His program is as follows:
Sonata in the Style of Handel....
............... Wolstenholme
Largo-Allegro
Berceuse in D fiat .........Dickinson
Caprice in A .................Kinder
Grand Fugue on Bach ......Bach
Little Haakon (by request......
................. Skinner-Evans
Lamnputation (by request)..Guilmant

LEAVES NOV. 15 FOR STAY
OF THREE MONTHS ABROAD
Prof. C. H. Van Tyne, of the his-
tory department, will leave Ann Ar-
bor on Nov. 15 to spend the winter
in India for the purpose of writing a
book on the legislative assembly of
the country. The trip is the result of
the visit which Alexander F. Whyte
made to the University two years ago
while on a speaking tour through the
universities of the country. At the
time Mr. Whyte was a member of par-
liament and while here was enter-
tained by Professor Van Tyne. Since
the visit he has been appointed presi-
dent of the legislative assembly which
Professor Van Tyne is going to study.
It was at his request that Professor
Yan Tyne planned the trip.
The assembly is a governmental
experiment by England and one which
she is anxious to perfect. It is com-
posed of native men. Through the as-
sembly it is hoped the country can be
made self-governing in the future.
During his three months' stay in
the country Professor Van Tyne will
make his headquartersain Delhi. Oth-
er books which he has written are
"The Loyalists in the American Rev-
olution", "The American Revolu-
tion", and "A School History of the
United States". He was also the edi-
tor of the letters of Daniel Webster
and has contributed to several ency-
clopedias.
CAMPAIGN WOULD MEAN
NEW ENGINEER SYSTEM
A plan for a campaign, which, if
carried out, would revolutionize engi-
neering education at Michigan was
discussed at an informal luncheon at
the Hudson Motor Car. company, in
Detroit, Monday, at which the honor
guests were President Marion L.
Burton and Prof. A. E. White,, of the
chemical engineering department.
The purpose of the meeting was to
discuss a revision of the engineering
courses that engineers may be more
directly prepared for industrial work.
It is not intended in this plan to elim-
inate the theoretical courses, but to
modify them to a certain extent.
Among the prominent manufactur-
ers who attended the meeting were:
Edsel B. Ford, Herbert H. Rice, vice-
president of the General Motors cor-
poration; Howard E. Coffin, vice-pres-
ident of the Hudson Motor Car com-
pany; Fred J. Haynes, president of
Dodge Bros.; M. W. Neal, treasurer of
the Acme Lead works.

Definite plans for the Clements Me-
morial library have been formulated
with the selection of the building site
and the drawing up of specifications,
and it is expected that the actual con-
struction will begin in the course of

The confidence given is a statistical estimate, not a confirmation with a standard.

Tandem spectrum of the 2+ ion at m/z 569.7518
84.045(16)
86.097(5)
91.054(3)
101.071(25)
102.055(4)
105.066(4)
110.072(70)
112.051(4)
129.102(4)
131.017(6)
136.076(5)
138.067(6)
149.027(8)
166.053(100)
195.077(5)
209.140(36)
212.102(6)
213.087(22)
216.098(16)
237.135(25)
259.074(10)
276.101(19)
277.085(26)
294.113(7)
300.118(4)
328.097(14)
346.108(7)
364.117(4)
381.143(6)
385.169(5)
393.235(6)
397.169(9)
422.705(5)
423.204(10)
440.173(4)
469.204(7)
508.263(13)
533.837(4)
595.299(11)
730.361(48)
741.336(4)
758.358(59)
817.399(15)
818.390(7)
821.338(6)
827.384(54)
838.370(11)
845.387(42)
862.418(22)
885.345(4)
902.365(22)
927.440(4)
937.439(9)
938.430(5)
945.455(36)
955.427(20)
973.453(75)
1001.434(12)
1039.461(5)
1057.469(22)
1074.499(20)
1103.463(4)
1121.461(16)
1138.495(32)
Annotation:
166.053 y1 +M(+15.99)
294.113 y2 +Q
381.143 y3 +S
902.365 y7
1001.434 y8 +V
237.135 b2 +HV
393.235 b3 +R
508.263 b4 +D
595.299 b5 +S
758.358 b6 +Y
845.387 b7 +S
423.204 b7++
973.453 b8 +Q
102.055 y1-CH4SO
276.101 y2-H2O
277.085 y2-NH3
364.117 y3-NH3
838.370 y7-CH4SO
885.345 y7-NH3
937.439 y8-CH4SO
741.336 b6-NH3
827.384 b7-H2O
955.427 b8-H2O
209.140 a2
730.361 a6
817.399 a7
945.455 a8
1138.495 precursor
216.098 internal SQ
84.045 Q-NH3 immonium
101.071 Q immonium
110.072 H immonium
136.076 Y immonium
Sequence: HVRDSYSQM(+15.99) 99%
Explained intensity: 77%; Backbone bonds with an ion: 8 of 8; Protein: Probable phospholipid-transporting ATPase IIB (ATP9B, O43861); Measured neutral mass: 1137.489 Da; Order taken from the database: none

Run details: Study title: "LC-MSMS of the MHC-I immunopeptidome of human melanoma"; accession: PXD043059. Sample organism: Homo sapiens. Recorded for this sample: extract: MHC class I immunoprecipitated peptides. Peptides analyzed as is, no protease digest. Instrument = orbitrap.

a few weeks.
The cost of the building will be
approximately $175,000. It will be a
two story structure, 95 feet by 80 feet,
facing South University avenue to the
east of the President's home and di-
rectly- opposite Martha Cook dormi-
tory. One large reading room will
extend across the entire front of the
structure and back of this main room
there will be smaller reading rooms
and book stacks.
The exterior of the building will
present a stone finish somewhat sim-
ilar to Alumni Memorial hall. There
will be a basement under the entire
building.
Part of the old engineering building
will be-torn down in order to make
room for the new structure, and ac-
cording to present plans this work
will be commenced before the ground
begins to freeze.
The library, together with the col-
lection of books, is the gift of Wil-
liam L. Clements, regent of the Uni-
versity. The collection is said to be
the third finest Americana in the
world today and is valued at $500,000.
VAN EVERY, 124 WINS
OPERA POSTER CONTEST
CHOICE MADE AFTER COMMITTEE
CONSIDERS FOURTEEN
DESIGNS
Marion M. Van Every, '24, is the win-
ner of the poster contest for the 1922
Union opera, "Make It for Two," ac-
cording to the final decision of the
committee in charge as announced yes-
terday. The choice was made after
considering more than 14 designs sub-
mitted by students Monday. It will be
used for all the large billboard post-
ers, for the regular advertising and
newspaper display, and for the designs
on the cover of the opera program.
Because of the high quality of the
work done this year and the large
number of interesting designs that
were submitted, Mimes has decided to
place 10 of the posters on display at
Graham's State street book store for
three days. The winning poster will
only be there today, however, as it
must be sent to the electrotypers in
Cincinnati, O., as soon as possible.
The poster that was given first place
in the competition is done in a yellow
background, with red lettering. It
represents a ball room scene, with a
number of vari-colored lanterns plac-
ed over its face.
The design submitted by Elwood C.
Fayfield, '25, was given second place.
The lettering is red and black, with
the figure of an oriental dancer in the
center done in the same colors. The
third choice was turned in by Harry
E. Yost, '22.